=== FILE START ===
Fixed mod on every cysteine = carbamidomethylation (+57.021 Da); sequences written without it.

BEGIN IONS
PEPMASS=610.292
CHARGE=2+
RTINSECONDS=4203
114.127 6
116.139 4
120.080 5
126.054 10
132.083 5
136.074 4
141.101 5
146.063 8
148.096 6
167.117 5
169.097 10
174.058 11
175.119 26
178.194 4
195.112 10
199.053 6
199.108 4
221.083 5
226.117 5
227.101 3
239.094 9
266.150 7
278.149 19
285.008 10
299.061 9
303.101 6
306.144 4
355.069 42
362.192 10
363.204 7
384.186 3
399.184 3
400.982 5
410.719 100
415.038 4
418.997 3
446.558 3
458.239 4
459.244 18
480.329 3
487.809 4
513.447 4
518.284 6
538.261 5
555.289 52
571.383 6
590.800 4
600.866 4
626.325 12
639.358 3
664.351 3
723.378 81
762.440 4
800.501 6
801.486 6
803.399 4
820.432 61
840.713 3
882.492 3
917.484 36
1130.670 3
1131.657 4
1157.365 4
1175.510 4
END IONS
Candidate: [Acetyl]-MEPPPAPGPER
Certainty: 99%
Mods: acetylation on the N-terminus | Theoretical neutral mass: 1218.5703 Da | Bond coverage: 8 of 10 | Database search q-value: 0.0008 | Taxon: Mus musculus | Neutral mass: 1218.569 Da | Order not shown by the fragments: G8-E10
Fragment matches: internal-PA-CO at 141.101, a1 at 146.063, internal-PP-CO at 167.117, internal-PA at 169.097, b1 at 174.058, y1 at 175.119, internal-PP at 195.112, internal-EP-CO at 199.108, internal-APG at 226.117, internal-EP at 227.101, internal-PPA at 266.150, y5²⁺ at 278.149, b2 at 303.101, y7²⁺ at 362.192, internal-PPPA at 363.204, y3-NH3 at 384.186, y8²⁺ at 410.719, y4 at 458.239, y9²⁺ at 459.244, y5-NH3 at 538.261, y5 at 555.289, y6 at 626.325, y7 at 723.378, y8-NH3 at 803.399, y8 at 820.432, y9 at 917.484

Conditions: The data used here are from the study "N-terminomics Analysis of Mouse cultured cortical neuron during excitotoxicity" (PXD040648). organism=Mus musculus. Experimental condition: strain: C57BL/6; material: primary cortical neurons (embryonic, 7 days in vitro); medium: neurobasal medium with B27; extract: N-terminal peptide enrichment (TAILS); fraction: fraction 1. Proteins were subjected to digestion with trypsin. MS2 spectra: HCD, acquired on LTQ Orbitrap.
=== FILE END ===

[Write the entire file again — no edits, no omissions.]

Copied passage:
Fixed mod on every cysteine = carbamidomethylation (+57.021 Da); sequences written without it.

BEGIN IONS
PEPMASS=610.292
CHARGE=2+
RTINSECONDS=4203
114.127 6
116.139 4
120.080 5
126.054 10
132.083 5
136.074 4
141.101 5
146.063 8
148.096 6
167.117 5
169.097 10
174.058 11
175.119 26
178.194 4
195.112 10
199.053 6
199.108 4
221.083 5
226.117 5
227.101 3
239.094 9
266.150 7
278.149 19
285.008 10
299.061 9
303.101 6
306.144 4
355.069 42
362.192 10
363.204 7
384.186 3
399.184 3
400.982 5
410.719 100
415.038 4
418.997 3
446.558 3
458.239 4
459.244 18
480.329 3
487.809 4
513.447 4
518.284 6
538.261 5
555.289 52
571.383 6
590.800 4
600.866 4
626.325 12
639.358 3
664.351 3
723.378 81
762.440 4
800.501 6
801.486 6
803.399 4
820.432 61
840.713 3
882.492 3
917.484 36
1130.670 3
1131.657 4
1157.365 4
1175.510 4
END IONS
Candidate: [Acetyl]-MEPPPAPGPER
Certainty: 99%
Mods: acetylation on the N-terminus | Theoretical neutral mass: 1218.5703 Da | Bond coverage: 8 of 10 | Database search q-value: 0.0008 | Taxon: Mus musculus | Neutral mass: 1218.569 Da | Order not shown by the fragments: G8-E10
Fragment matches: internal-PA-CO at 141.101, a1 at 146.063, internal-PP-CO at 167.117, internal-PA at 169.097, b1 at 174.058, y1 at 175.119, internal-PP at 195.112, internal-EP-CO at 199.108, internal-APG at 226.117, internal-EP at 227.101, internal-PPA at 266.150, y5²⁺ at 278.149, b2 at 303.101, y7²⁺ at 362.192, internal-PPPA at 363.204, y3-NH3 at 384.186, y8²⁺ at 410.719, y4 at 458.239, y9²⁺ at 459.244, y5-NH3 at 538.261, y5 at 555.289, y6 at 626.325, y7 at 723.378, y8-NH3 at 803.399, y8 at 820.432, y9 at 917.484

Conditions: The data used here are from the study "N-terminomics Analysis of Mouse cultured cortical neuron during excitotoxicity" (PXD040648). organism=Mus musculus. Experimental condition: strain: C57BL/6; material: primary cortical neurons (embryonic, 7 days in vitro); medium: neurobasal medium with B27; extract: N-terminal peptide enrichment (TAILS); fraction: fraction 1. Proteins were subjected to digestion with trypsin. MS2 spectra: HCD, acquired on LTQ Orbitrap.